There you have it. That’s my process for learning new things fast. It’s a way that accelerates your learning curve a lot.

This is a very systematic and focused way of obtaining knowledge. And it’s not for every single book. Only Self-Help.

Remember: It’s never about the number of books you read. More is not better. Also, you don’t have to read a book a day because some lifehacking idiot talks about it.

Instead, use this process to get actionable advice from books so you can immediately put your knowledge into practice.

Whether you use it or not, I challenge you to think consciously about WHY you read.

You have limited time. Use it wisely. For everything. Even reading books.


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30 comments

  1. “But if you read a book that’s not relevant to you, you can’t the knowledge you learn. So it becomes unnecessary to read it.”

    Did you mean – can’t *apply* the knowledge?

    1. You can do it with any information. I think it’s okay to skip. Most people are afraid they miss information. Of course, that’s a risk you’re taking. You can always re-read books or re-take courses and find new information.

  2. You might enjoy the book “How to read a book” by Mortimer J. Adler. Your approach is aligned with what the author suggests when you first start a book.

    Then later, if you decide to make a bigger investment in the book or the subject matter, it also covers other types of reading to get the most out of the book.

  3. Great advice thanks! I use Kindle and the highlights are easily available. I can access it anytime any where. Priceless. I don’t buy hard copies anymore, for 5 years.

  4. Darius this is one of your best! Would be great if it’s on Medium as i would love to highlight a few sentences and bookmark for future reference.

    Ive struggled retaining valuable nuggets from books. I’ve been that guy that reviews the TOC but then read end to end all the while there’s a little voice asking “when are we going to get to the actionable stuff?”. What’s more helpful in your article is the applied knowledge of retaining the info by summarizing. Ty.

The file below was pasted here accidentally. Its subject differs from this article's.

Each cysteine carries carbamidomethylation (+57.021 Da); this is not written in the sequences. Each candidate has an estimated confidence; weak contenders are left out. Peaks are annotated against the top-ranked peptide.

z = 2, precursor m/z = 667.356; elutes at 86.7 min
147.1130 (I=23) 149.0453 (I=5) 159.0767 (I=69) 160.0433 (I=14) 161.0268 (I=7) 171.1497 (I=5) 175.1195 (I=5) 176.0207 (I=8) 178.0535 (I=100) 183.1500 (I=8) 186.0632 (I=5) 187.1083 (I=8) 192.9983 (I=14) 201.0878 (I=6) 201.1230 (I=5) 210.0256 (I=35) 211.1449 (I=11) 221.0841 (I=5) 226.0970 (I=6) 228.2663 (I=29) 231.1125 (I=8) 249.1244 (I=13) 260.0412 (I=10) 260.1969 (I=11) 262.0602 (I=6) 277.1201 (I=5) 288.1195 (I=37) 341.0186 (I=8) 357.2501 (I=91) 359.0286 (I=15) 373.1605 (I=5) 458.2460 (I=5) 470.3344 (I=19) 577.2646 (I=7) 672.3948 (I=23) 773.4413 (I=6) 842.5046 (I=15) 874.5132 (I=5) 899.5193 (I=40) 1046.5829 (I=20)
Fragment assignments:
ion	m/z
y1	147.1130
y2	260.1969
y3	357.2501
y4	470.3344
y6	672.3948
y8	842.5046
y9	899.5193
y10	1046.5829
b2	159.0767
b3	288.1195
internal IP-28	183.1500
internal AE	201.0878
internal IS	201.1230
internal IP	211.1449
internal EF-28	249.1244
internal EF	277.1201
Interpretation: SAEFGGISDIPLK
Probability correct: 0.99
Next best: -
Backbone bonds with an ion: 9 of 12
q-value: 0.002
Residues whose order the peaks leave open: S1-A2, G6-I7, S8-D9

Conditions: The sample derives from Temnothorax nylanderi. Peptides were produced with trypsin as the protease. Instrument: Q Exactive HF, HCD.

1. I know that feeling, Andy. It’s still wired in our brain to read a book from start to finish. That’s why I have systems like this in place to remind myself there’s a more effective way.

  5. Enjoyed your article. Being a teacher and a avid reader, I have been skimming/reading books like that for years. Point 4 was something I was not going, and I intend to apply that step. Thx

  6. Great article, I can now explain how I study/ learn quickly to others…the art of skipping. I’ll add step four and perhaps retain more…i don’t write enough and appreciate the incentive.

  7. Helpful post Darius.

    I like to download Kindle samples to check out the TOC and read the first chapter. I can usually determine by then if the book is worth my time. I also think writing down a few questions you want answered by the book helps too.

    And this…”Also, you don’t have to read a book a day because some lifehacking idiot talks about it.” I know that guy. That line made my day.

    Keep up the solid work, love your site.

    George

  8. “You don’t have to read a book a day because some lifehacking idiot tells you to” Haha. Shots fired at Tai Lopez? Great article!

  9. great advice! Your absolutely right about how people put too much fluff in their work to make it seem important, yet the very little value at the end of the book just makes you dislike the author that much more.